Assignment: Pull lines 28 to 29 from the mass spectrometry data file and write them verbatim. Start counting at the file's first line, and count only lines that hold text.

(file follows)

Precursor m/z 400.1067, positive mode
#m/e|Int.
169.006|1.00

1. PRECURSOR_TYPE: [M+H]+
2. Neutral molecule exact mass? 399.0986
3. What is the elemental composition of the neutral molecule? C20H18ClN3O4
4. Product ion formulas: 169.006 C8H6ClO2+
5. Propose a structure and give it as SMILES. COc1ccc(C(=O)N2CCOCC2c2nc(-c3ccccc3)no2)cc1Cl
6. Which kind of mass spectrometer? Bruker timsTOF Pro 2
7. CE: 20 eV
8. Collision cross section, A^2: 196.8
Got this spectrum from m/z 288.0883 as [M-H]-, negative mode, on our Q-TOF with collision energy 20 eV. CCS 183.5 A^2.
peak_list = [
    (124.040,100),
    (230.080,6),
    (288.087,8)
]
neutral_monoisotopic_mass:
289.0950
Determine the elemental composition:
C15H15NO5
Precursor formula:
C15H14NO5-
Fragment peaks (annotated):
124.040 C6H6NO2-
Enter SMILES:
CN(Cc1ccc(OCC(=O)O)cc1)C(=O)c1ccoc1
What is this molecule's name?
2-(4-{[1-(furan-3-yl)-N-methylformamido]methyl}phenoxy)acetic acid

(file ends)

What is this molecule's name?
2-(4-{[1-(furan-3-yl)-N-methylformamido]methyl}phenoxy)acetic acid